The Data Brief

A monthly data protection bulletin from the barristers at 5 Essex Chambers

Who regulates the regulator?

26 June 2024

In Gerry Woodhouse v Information Commissioner [2024] UKFTT 00502, the Tribunal considered an appeal against a Decision Notice issued by the Information Commissioner which considered a request under s1 FOIA for information from the regulator.

The summary of the facts set out in the judgment only addresses very briefly the procedural background. A request for information was made; a refusal was issued; a review was requested; the review determined that the refusal should be upheld; and “the ICO later issued a formal decision notice – the subject of this appeal”. There is nothing in the judgment to state that the appellant made a complaint to the regulator to trigger the decision notice. We note this just as an interesting procedural quirk.

Mr Woodhouse sought figures as to the total number of decision notices issued to various parish councils by the ICO. The ICO said that this information was on its website (although not in a single place, but rather it was available by counting each of the published decision notices in its database); that the ICO had no clever way of counting these quickly; and that Mr Woodhouse could follow a link, which it provided, to search its database and get the information itself.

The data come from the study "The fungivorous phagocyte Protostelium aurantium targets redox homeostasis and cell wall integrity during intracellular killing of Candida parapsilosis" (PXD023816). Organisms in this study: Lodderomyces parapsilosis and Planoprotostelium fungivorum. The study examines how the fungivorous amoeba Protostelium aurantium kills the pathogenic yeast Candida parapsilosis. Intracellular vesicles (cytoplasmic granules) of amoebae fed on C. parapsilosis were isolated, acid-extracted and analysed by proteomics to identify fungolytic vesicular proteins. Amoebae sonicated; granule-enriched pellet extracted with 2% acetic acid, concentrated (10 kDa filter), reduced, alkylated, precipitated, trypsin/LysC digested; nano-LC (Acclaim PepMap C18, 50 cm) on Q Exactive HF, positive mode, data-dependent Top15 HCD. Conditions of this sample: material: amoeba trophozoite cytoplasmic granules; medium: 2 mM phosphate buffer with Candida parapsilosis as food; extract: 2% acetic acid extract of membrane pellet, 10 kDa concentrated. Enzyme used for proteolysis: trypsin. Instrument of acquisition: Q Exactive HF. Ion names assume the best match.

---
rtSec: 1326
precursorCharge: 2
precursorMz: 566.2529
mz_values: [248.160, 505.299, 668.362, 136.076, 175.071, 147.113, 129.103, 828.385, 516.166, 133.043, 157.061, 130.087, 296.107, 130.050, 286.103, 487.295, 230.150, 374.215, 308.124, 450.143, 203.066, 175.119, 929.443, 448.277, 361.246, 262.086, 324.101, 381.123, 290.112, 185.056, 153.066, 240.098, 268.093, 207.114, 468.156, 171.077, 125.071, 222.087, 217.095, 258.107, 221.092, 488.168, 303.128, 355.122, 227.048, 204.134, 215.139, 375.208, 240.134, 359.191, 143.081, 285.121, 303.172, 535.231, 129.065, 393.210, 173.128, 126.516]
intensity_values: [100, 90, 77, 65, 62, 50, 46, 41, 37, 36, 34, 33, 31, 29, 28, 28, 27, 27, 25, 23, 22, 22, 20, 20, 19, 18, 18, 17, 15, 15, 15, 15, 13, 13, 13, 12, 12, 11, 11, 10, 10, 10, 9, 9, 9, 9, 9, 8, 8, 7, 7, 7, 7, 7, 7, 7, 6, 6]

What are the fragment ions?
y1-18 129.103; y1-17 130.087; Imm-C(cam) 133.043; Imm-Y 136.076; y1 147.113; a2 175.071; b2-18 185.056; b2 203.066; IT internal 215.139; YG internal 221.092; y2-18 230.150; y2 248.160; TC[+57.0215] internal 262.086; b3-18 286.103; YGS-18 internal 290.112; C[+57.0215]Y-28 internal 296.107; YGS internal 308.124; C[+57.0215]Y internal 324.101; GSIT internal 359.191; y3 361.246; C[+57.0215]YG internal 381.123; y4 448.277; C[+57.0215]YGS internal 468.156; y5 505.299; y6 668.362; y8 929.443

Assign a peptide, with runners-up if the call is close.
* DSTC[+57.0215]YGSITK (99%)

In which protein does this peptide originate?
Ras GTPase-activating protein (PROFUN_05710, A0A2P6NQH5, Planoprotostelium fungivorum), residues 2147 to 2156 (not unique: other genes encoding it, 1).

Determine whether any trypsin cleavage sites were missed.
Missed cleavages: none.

The ICO relied on s21(1) FOIA – that where the information is reasonably accessible to the applicant by a means outside of FOIA, it is exempt under FOIA. In making a decision on the papers, the Tribunal recognised that the information was not accessible in the format which Mr Woodhouse desired – an Excel spreadsheet – but it was available by counting manually. The Tribunal believed this would take more than an hour to do, but it was an achievable (if laborious) task. The fact that Mr Woodhouse had asked the ICO do to the counting for him did not oblige them to do so. The appeal was dismissed.

Further reading: Gerry Woodhouse v Information Commissioner [2024] UKFTT 00502

The Data Brief

A monthly data protection bulletin from the barristers at 5 Essex Chambers

The Data Brief is edited by Francesca Whitelaw KC, Aaron Moss and John Goss, barristers at 5 Essex Chambers, with contributions from the whole information law, data protection and AI Team.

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